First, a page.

Hot Take Marathon: Why Carmelo Anthony Will Return to Form in Houston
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Carmelo Anthony has finally inked a deal with the Houston Rockets. The 10-time All-Star will be reunited with Rockets head coach Mike D’Antoni, joining a team that won 65 games in the regular season last year.
True to form, the Rockets were an offensive juggernaut, simply overpowering teams on most nights. Still, despite the eye-popping assists and onslaught of 3-pointers, Houston played strong defense. This isn’t something Carmelo Anthony has ever been known for.
It doesn’t matter. Anthony is going to flourish in Houston. Here’s why.
A perfect fit
In the most negative of lights, Melo is a moody ball-stopper. He loves to isolate and take long jumpers, only to jog back on defense. He can be a poor decision maker too. The worst version of Carmelo Anthony can be a nightmare.
On the other side of the spectrum, Melo is a reliable shooter and elite scorer. He’s a decent passer and seasoned veteran. His numerous trips to the Olympics with USA basketball also underscore that Melo is a good teammate, a leader.
The bad habits and poor play we saw out of Anthony in Oklahoma City are alarming, to say the least. It’s certainly not the sort of thing you would want to add to an elite offense. Behind the numbers hides a very different story, and one that absolves Melo in many ways. Because abdicated of some of his regressions last season, Carmelo Anthony is a perfect fit for these Houston Rockets.
The Russell Westbrook effect
After several maligned seasons in New York, Melo found himself in Oklahoma City, surrounded by star talent. Unfortunately for Anthony, who has spent the bulk of his career as a number one option, he was relegated to the third or fourth option in the Thunder offense. Sure, you need to sacrifice to win, but this is different.
The Thunder offense is a simple one. Let Russell Westbrook try to score, usually by exploding his way to the rim off a Steve Adams pick. No shot there? Ok, hit Adams as he rolls. Still no good? Find Paul George. George isn’t open? We’ll jeez I hope Melo somehow found himself a shot.
Roughly 87 percent of Anthony’s made 3-pointers came off of an assist last season, a relatively high mark for his career. But anyone who’s watched a Thunder game before knows that the quality of these assists were low. Even if Westbrook doesn’t specifically stat-pad, his passes are flashy, or ill-advised, or late in the clock. Maybe the Kyle Korvers of the world can succeed in this role, but not an international superstar and an ostensible point-forward.
Carmelo has his drawbacks. His game can be uncreative, and his athleticism has certainly waned as of late. But there was little done in Oklahoma City to set him up to succeed. It’s not just that he wasn’t a featured player, but he was a victim of a lackluster offensive scheme. Houston figures to be immensely different.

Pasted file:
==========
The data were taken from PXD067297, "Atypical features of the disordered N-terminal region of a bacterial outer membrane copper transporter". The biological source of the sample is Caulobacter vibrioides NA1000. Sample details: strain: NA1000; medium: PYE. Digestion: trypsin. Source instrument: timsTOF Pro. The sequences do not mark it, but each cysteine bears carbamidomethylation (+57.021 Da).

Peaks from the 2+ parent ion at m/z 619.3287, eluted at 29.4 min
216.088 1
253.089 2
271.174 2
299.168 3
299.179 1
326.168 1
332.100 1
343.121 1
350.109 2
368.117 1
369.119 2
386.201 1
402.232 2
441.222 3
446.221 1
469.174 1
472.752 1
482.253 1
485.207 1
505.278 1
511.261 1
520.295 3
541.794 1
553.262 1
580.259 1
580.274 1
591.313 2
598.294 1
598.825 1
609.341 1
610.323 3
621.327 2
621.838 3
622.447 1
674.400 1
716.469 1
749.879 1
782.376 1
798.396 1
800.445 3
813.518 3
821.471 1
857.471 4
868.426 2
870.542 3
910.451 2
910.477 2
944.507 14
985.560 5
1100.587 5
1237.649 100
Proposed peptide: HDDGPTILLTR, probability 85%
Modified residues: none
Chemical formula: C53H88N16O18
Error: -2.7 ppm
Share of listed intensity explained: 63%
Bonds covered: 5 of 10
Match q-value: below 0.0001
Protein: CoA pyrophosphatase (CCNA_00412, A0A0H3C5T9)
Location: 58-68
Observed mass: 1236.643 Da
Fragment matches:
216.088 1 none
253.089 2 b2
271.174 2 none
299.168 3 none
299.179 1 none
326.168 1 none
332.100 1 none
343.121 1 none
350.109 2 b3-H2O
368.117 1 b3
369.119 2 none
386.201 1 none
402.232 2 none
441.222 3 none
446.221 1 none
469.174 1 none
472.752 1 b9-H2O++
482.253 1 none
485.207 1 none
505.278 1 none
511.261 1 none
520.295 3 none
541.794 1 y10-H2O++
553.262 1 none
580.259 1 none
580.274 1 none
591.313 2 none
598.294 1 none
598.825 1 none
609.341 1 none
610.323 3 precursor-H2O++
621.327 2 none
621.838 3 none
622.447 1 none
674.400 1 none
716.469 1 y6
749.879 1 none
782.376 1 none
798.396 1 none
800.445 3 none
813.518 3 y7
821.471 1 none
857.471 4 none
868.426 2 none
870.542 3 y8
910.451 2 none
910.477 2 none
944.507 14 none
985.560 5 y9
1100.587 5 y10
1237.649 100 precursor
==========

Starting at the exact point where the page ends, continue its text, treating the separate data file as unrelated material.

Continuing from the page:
Taking care of Melo
In joining the Rockets, Anthony goes from being an accessory to Russell Westbrook’s attempt at world domination to the beneficiary of an offense predicated on passing and sharing the ball. Chris Paul and James Harden are some of the best passers to ever play the game of basketball. Melo’s looks figure to be much, much cleaner than they were last season.
Despite everything, the rate at which the Rockets score assisted baskets is low. I believe it’s because Paul and Harden work to get their teammates good looks, not just net another assist.
Screens and cuts and motion - the sort of nuance notably absent in the Thunder system - will help Melo get to a spot where he can succeed. Anthony took the most corner threes in his career last season, the mark of an offensive afterthought in OKC.
Chris Paul is a major piece to this puzzle. He’s as good as they come in terms of getting players involved and keeping them happy. Anthony isn’t a headcase, but he’ll benefit greatly from being actively massaged into the fold.
Addressing the caveats
There’s good reason for pause when assuming the Melo experiment succeeds in Houston. I do wonder if these are overblown.
First, Athony will be expected to replace the defense of Trevor Ariza. This is something he cannot fully do, of course. Losing Luc Mbah a Moute doesn’t help the Rockets on the wing either. There’s no denying that Houston is taking a step back in that regard.
In reality, though, the Rockets best players only performed marginally better with Ariza on the floor across the board. In the Western Conference Finals, for example, Ariza posted a 95 offensive rating and 116 defensive rating, two very pedestrian marks. I would suggest that what Melo can offer on offense ultimately counters what Houston gives up on defense.
As Mike D’Antoni, who was unceremoniously canned in New York to focus on Melo’s needs, the script is now flipped. He’s not beholden to an organization going all in on a single star. His system seems to have the full backing of Rockets general manager Daryl Morey, and so far the proof is in the pudding.
Anthony will be making just $2.4 million next season. As much as I believe Houston will work to bring out the best in him, if Melo isn’t cutting it, the team can try and move on from him.
How this all shakes out
When we revisit the above, I think there’s great reason to believe Anthony won’t be the same sad sap he was in OKC. He’s going to be better supported on offense. He has the benefit of playing with an old friend in Chris Paul. And despite the talk of not coming off the bench, he’s smart enough to know that this is an inflection point of his career.
Anthony will adapt, and though I’m not sure he’ll thrive, he won’t be the hyper-inefficient crumuggin he was last season. We’ve seen in the past that a happy Melo is a productive Melo. Houston is going to be good to him, and he’s going to be good right back.